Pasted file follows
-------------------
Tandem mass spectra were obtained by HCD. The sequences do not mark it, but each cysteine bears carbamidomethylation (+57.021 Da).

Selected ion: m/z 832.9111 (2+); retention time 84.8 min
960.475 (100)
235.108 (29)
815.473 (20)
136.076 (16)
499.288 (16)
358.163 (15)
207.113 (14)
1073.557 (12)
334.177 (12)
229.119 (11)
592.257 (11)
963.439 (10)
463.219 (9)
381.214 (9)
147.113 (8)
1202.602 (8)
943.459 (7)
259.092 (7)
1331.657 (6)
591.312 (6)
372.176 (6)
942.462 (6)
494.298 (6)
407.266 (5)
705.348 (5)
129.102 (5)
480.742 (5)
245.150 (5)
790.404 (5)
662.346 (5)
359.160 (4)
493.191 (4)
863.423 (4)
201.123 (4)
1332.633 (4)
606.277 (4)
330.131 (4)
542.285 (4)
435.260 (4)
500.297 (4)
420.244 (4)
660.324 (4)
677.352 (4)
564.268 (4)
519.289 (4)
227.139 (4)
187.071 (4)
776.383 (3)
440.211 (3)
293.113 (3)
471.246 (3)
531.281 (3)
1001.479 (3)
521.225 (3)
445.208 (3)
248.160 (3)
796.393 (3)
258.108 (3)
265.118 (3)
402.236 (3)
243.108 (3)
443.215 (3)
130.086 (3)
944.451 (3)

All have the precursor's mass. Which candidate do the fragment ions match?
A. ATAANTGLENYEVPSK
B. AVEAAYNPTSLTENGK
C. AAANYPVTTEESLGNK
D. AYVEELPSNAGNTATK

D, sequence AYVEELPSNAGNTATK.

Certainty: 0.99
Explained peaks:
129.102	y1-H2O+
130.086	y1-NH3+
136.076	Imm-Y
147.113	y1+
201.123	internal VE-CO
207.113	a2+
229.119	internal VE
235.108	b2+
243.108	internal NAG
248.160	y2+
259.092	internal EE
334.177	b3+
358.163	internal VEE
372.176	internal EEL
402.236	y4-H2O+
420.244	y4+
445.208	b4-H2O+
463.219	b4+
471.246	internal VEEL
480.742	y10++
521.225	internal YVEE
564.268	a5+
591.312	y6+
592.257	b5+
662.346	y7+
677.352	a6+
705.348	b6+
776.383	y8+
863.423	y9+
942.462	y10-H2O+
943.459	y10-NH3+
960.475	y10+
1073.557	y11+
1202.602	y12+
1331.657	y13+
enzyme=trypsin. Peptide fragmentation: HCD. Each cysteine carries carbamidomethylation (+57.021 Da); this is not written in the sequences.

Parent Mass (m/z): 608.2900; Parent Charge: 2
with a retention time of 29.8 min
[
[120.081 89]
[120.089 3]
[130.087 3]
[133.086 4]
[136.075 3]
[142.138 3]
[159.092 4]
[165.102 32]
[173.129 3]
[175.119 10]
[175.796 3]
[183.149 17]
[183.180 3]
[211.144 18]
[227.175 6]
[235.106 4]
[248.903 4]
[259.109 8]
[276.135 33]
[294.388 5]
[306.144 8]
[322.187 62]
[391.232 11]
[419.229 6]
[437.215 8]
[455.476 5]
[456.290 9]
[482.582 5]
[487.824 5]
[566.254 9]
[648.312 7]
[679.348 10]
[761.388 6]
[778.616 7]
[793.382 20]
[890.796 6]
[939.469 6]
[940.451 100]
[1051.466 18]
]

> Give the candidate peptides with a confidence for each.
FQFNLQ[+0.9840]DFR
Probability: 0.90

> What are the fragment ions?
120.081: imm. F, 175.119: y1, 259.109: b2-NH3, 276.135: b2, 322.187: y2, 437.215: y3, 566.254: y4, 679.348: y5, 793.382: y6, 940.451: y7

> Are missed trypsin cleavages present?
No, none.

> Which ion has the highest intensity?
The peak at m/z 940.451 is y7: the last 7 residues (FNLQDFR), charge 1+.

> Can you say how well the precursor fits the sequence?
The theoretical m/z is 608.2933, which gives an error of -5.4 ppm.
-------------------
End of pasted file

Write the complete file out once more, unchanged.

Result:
Tandem mass spectra were obtained by HCD. The sequences do not mark it, but each cysteine bears carbamidomethylation (+57.021 Da).

Selected ion: m/z 832.9111 (2+); retention time 84.8 min
960.475 (100)
235.108 (29)
815.473 (20)
136.076 (16)
499.288 (16)
358.163 (15)
207.113 (14)
1073.557 (12)
334.177 (12)
229.119 (11)
592.257 (11)
963.439 (10)
463.219 (9)
381.214 (9)
147.113 (8)
1202.602 (8)
943.459 (7)
259.092 (7)
1331.657 (6)
591.312 (6)
372.176 (6)
942.462 (6)
494.298 (6)
407.266 (5)
705.348 (5)
129.102 (5)
480.742 (5)
245.150 (5)
790.404 (5)
662.346 (5)
359.160 (4)
493.191 (4)
863.423 (4)
201.123 (4)
1332.633 (4)
606.277 (4)
330.131 (4)
542.285 (4)
435.260 (4)
500.297 (4)
420.244 (4)
660.324 (4)
677.352 (4)
564.268 (4)
519.289 (4)
227.139 (4)
187.071 (4)
776.383 (3)
440.211 (3)
293.113 (3)
471.246 (3)
531.281 (3)
1001.479 (3)
521.225 (3)
445.208 (3)
248.160 (3)
796.393 (3)
258.108 (3)
265.118 (3)
402.236 (3)
243.108 (3)
443.215 (3)
130.086 (3)
944.451 (3)

All have the precursor's mass. Which candidate do the fragment ions match?
A. ATAANTGLENYEVPSK
B. AVEAAYNPTSLTENGK
C. AAANYPVTTEESLGNK
D. AYVEELPSNAGNTATK

D, sequence AYVEELPSNAGNTATK.

Certainty: 0.99
Explained peaks:
129.102	y1-H2O+
130.086	y1-NH3+
136.076	Imm-Y
147.113	y1+
201.123	internal VE-CO
207.113	a2+
229.119	internal VE
235.108	b2+
243.108	internal NAG
248.160	y2+
259.092	internal EE
334.177	b3+
358.163	internal VEE
372.176	internal EEL
402.236	y4-H2O+
420.244	y4+
445.208	b4-H2O+
463.219	b4+
471.246	internal VEEL
480.742	y10++
521.225	internal YVEE
564.268	a5+
591.312	y6+
592.257	b5+
662.346	y7+
677.352	a6+
705.348	b6+
776.383	y8+
863.423	y9+
942.462	y10-H2O+
943.459	y10-NH3+
960.475	y10+
1073.557	y11+
1202.602	y12+
1331.657	y13+
enzyme=trypsin. Peptide fragmentation: HCD. Each cysteine carries carbamidomethylation (+57.021 Da); this is not written in the sequences.

Parent Mass (m/z): 608.2900; Parent Charge: 2
with a retention time of 29.8 min
[
[120.081 89]
[120.089 3]
[130.087 3]
[133.086 4]
[136.075 3]
[142.138 3]
[159.092 4]
[165.102 32]
[173.129 3]
[175.119 10]
[175.796 3]
[183.149 17]
[183.180 3]
[211.144 18]
[227.175 6]
[235.106 4]
[248.903 4]
[259.109 8]
[276.135 33]
[294.388 5]
[306.144 8]
[322.187 62]
[391.232 11]
[419.229 6]
[437.215 8]
[455.476 5]
[456.290 9]
[482.582 5]
[487.824 5]
[566.254 9]
[648.312 7]
[679.348 10]
[761.388 6]
[778.616 7]
[793.382 20]
[890.796 6]
[939.469 6]
[940.451 100]
[1051.466 18]
]

> Give the candidate peptides with a confidence for each.
FQFNLQ[+0.9840]DFR
Probability: 0.90

> What are the fragment ions?
120.081: imm. F, 175.119: y1, 259.109: b2-NH3, 276.135: b2, 322.187: y2, 437.215: y3, 566.254: y4, 679.348: y5, 793.382: y6, 940.451: y7

> Are missed trypsin cleavages present?
No, none.

> Which ion has the highest intensity?
The peak at m/z 940.451 is y7: the last 7 residues (FNLQDFR), charge 1+.

> Can you say how well the precursor fits the sequence?
The theoretical m/z is 608.2933, which gives an error of -5.4 ppm.